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Sports in society and now in the school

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Story by Maggie Johnson, Reprinted from InterCom
Photo by Allison Moons. Dr. Kevin Hull teaching the Sports, Media and Society class. 


When Dr. Kevin Hull interviewed with Dr. Andrea Tanner for a job at the University of South Carolina, he told her about his favorite class at the University of Florida. She remembered the conversation and now, just two years later, he is teaching Sports, Media and Society to 142 students.

Dr. Hull says that his class focuses less on the actual sports news outlets, and more on how they deliver the news, and “how ESPN impacts your life.” The class studies how ESPN covers Cleveland Cavaliers superstar LeBron James instead of talking about how LeBron James plays. Dr. Hull says his class does not shy away from touchy subjects and controversy. They have looked into the different ways the media cover men versus women, as well as how media covers different races. He was glad to have the issue of San Francisco 49ers quarterback, Colin Kaepernick, refusing to stand for the national anthem because it has led to good class discussions. He says that having this class in the fall, with both college and NFL football games in process, provides topics every week for the class to discuss.

Before coming to USC, Dr. Hull was a sports broadcaster in Wilmington NC. He covered games from NCAA championships to the Superbowl, but after a few years he tired of the long hours and discovered his real passion was working with the interns. He then taught high school in Wilmington, but realized that he would be a better fit in a college setting. Dr. Hull received his Ph.D. in Mass Communications from the University of Florida and applied for a position at Carolina because he loved the atmosphere in Columbia.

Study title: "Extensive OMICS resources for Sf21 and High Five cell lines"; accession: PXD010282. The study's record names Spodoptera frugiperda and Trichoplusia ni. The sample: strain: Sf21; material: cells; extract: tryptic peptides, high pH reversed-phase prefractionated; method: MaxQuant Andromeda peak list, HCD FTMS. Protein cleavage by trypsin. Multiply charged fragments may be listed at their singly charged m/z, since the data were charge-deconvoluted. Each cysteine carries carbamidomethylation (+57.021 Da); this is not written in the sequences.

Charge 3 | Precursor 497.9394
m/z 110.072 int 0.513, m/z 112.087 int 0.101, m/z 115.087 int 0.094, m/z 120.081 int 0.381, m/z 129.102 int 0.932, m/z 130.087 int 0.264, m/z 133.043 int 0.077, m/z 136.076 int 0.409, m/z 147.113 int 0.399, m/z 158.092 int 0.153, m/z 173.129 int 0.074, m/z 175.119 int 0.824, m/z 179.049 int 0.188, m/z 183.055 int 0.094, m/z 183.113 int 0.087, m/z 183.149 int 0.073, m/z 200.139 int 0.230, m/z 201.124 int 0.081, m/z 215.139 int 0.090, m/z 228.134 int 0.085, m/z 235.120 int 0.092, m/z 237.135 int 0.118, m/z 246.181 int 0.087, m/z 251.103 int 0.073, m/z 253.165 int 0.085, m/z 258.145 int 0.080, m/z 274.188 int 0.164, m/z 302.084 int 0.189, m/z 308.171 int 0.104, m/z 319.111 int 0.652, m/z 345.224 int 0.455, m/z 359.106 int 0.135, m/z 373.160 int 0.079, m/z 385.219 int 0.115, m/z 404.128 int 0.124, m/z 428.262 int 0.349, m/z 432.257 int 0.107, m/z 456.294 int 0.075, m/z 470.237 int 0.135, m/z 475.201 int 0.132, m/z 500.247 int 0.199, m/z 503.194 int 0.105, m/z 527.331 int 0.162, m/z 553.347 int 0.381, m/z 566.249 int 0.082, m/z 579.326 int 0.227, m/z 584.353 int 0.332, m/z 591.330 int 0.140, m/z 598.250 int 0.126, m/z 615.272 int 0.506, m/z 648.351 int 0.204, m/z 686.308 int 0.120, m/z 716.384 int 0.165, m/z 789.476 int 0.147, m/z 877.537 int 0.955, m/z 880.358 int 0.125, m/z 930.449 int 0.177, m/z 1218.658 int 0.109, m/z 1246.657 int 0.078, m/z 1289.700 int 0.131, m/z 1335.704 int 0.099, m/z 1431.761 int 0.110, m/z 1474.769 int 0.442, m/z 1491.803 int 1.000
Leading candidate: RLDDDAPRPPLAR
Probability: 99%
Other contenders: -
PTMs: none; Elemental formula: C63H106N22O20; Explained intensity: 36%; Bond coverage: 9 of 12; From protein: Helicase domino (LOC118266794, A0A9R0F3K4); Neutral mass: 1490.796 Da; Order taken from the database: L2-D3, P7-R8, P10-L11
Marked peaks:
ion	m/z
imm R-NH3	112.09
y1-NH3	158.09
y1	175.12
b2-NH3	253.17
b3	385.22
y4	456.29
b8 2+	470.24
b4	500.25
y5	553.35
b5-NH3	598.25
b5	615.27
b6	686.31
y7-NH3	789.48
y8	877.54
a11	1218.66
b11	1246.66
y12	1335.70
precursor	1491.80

Dr. Tanner expressed interest in the new course idea during Dr. Hull’s second semester of teaching. He contacted colleagues at the University of Florida who were happy to provide information. He received additional suggestions from the sports faculty at USC’s College of Hospitality, Retail and Sport Management. They, too, were eager for the new class for some of their students.

The class was put on the roster this fall and was an immediate hit.

Will Dodson, a broadcast journalism major, appreciates that the class isn’t just about sports. “You learn a lot in there about how the sports journalism world works, as well as the history of the eld. It’s a great course for any journalism major,” Dodson says.

For now, Sports, Media and Society is only a temporary class. But Dr. Hull thinks it will become permanent. The students are learning that the games behind the scenes can be just as competitive, and thrilling, as the games on the field.